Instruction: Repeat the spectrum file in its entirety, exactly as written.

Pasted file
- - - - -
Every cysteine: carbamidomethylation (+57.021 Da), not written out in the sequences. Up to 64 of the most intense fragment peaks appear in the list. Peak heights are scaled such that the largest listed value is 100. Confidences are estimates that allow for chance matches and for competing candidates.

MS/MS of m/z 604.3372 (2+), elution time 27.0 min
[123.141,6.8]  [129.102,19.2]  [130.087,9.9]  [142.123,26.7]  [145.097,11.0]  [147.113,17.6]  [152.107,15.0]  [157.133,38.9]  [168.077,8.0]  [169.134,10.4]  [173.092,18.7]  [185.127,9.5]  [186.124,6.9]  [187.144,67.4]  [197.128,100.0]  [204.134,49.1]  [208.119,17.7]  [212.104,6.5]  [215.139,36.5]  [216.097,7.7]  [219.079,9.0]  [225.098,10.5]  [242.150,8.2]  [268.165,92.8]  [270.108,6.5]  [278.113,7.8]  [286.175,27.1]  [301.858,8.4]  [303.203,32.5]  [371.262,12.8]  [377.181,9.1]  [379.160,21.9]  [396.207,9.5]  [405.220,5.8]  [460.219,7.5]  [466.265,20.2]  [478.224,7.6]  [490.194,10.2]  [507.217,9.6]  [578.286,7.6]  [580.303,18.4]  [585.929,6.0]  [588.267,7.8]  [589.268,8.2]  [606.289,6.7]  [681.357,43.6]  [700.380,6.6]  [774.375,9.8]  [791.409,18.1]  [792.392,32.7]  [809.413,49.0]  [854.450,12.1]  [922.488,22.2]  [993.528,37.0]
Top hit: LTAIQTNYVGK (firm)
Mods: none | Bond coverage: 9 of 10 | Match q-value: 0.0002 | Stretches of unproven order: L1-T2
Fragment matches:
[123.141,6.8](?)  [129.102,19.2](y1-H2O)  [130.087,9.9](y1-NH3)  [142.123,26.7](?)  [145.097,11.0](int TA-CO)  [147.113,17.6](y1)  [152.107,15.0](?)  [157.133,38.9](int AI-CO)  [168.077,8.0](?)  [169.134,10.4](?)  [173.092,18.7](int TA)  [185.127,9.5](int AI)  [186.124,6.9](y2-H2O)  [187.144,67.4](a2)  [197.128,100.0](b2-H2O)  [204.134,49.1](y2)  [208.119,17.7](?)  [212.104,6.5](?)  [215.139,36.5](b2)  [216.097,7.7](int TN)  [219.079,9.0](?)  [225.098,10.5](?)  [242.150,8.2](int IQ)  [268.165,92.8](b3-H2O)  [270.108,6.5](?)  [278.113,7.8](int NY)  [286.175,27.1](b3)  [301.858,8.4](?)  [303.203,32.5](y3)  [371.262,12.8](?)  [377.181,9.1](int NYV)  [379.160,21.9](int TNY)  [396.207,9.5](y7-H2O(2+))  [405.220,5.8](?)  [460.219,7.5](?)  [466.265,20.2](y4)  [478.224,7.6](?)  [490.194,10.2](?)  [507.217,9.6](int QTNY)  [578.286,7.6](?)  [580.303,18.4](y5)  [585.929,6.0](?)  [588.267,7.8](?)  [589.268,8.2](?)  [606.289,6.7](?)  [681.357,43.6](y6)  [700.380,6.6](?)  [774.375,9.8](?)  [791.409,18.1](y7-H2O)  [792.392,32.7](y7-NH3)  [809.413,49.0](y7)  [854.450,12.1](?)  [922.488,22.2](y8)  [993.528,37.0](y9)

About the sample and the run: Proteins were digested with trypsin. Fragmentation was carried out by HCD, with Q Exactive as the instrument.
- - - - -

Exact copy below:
Every cysteine: carbamidomethylation (+57.021 Da), not written out in the sequences. Up to 64 of the most intense fragment peaks appear in the list. Peak heights are scaled such that the largest listed value is 100. Confidences are estimates that allow for chance matches and for competing candidates.

MS/MS of m/z 604.3372 (2+), elution time 27.0 min
[123.141,6.8]  [129.102,19.2]  [130.087,9.9]  [142.123,26.7]  [145.097,11.0]  [147.113,17.6]  [152.107,15.0]  [157.133,38.9]  [168.077,8.0]  [169.134,10.4]  [173.092,18.7]  [185.127,9.5]  [186.124,6.9]  [187.144,67.4]  [197.128,100.0]  [204.134,49.1]  [208.119,17.7]  [212.104,6.5]  [215.139,36.5]  [216.097,7.7]  [219.079,9.0]  [225.098,10.5]  [242.150,8.2]  [268.165,92.8]  [270.108,6.5]  [278.113,7.8]  [286.175,27.1]  [301.858,8.4]  [303.203,32.5]  [371.262,12.8]  [377.181,9.1]  [379.160,21.9]  [396.207,9.5]  [405.220,5.8]  [460.219,7.5]  [466.265,20.2]  [478.224,7.6]  [490.194,10.2]  [507.217,9.6]  [578.286,7.6]  [580.303,18.4]  [585.929,6.0]  [588.267,7.8]  [589.268,8.2]  [606.289,6.7]  [681.357,43.6]  [700.380,6.6]  [774.375,9.8]  [791.409,18.1]  [792.392,32.7]  [809.413,49.0]  [854.450,12.1]  [922.488,22.2]  [993.528,37.0]
Top hit: LTAIQTNYVGK (firm)
Mods: none | Bond coverage: 9 of 10 | Match q-value: 0.0002 | Stretches of unproven order: L1-T2
Fragment matches:
[123.141,6.8](?)  [129.102,19.2](y1-H2O)  [130.087,9.9](y1-NH3)  [142.123,26.7](?)  [145.097,11.0](int TA-CO)  [147.113,17.6](y1)  [152.107,15.0](?)  [157.133,38.9](int AI-CO)  [168.077,8.0](?)  [169.134,10.4](?)  [173.092,18.7](int TA)  [185.127,9.5](int AI)  [186.124,6.9](y2-H2O)  [187.144,67.4](a2)  [197.128,100.0](b2-H2O)  [204.134,49.1](y2)  [208.119,17.7](?)  [212.104,6.5](?)  [215.139,36.5](b2)  [216.097,7.7](int TN)  [219.079,9.0](?)  [225.098,10.5](?)  [242.150,8.2](int IQ)  [268.165,92.8](b3-H2O)  [270.108,6.5](?)  [278.113,7.8](int NY)  [286.175,27.1](b3)  [301.858,8.4](?)  [303.203,32.5](y3)  [371.262,12.8](?)  [377.181,9.1](int NYV)  [379.160,21.9](int TNY)  [396.207,9.5](y7-H2O(2+))  [405.220,5.8](?)  [460.219,7.5](?)  [466.265,20.2](y4)  [478.224,7.6](?)  [490.194,10.2](?)  [507.217,9.6](int QTNY)  [578.286,7.6](?)  [580.303,18.4](y5)  [585.929,6.0](?)  [588.267,7.8](?)  [589.268,8.2](?)  [606.289,6.7](?)  [681.357,43.6](y6)  [700.380,6.6](?)  [774.375,9.8](?)  [791.409,18.1](y7-H2O)  [792.392,32.7](y7-NH3)  [809.413,49.0](y7)  [854.450,12.1](?)  [922.488,22.2](y8)  [993.528,37.0](y9)

About the sample and the run: Proteins were digested with trypsin. Fragmentation was carried out by HCD, with Q Exactive as the instrument.